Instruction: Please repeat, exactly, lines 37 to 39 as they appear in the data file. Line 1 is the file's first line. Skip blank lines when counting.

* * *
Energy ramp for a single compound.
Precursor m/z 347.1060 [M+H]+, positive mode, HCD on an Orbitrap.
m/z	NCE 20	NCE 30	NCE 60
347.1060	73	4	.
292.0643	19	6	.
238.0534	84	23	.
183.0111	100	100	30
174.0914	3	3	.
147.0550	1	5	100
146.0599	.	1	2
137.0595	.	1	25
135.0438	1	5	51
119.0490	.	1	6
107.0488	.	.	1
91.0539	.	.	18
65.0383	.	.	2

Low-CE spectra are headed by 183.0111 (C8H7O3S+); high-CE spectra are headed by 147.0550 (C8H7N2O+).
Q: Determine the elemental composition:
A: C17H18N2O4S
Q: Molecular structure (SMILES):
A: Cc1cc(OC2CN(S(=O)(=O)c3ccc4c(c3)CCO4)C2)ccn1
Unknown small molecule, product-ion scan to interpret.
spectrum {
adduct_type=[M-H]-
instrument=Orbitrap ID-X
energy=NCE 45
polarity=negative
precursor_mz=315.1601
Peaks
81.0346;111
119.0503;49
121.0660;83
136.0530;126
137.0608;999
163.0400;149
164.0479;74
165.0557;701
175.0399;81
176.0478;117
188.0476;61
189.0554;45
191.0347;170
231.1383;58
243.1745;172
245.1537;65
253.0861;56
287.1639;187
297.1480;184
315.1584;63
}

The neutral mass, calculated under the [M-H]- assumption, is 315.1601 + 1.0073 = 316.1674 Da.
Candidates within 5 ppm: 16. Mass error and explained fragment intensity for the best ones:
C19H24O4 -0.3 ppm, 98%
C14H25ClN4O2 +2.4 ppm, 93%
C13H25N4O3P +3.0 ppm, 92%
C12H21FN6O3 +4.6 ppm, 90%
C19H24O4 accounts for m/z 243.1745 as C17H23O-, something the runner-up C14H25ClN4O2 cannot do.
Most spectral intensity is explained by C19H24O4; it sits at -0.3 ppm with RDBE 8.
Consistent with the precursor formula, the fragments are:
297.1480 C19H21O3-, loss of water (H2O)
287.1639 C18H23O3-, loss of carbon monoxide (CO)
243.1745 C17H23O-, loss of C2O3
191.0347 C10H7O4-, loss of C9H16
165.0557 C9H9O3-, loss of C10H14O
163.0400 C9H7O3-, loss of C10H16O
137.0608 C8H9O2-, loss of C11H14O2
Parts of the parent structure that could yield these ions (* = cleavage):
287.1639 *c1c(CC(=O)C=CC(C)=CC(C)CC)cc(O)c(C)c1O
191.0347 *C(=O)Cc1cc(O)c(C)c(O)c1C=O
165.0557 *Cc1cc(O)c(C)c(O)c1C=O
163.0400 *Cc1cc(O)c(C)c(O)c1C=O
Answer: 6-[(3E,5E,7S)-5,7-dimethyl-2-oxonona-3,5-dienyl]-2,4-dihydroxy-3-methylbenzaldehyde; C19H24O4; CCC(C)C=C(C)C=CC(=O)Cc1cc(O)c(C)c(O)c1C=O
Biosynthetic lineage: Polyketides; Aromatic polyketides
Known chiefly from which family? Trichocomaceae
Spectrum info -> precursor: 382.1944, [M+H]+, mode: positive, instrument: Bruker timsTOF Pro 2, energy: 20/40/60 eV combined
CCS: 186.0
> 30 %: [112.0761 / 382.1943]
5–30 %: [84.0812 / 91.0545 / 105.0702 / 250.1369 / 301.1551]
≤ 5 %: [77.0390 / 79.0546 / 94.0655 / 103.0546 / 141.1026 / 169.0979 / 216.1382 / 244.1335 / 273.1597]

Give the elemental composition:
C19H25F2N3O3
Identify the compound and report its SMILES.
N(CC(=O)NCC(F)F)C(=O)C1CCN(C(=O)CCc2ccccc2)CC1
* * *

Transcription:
165.0557;701
175.0399;81
176.0478;117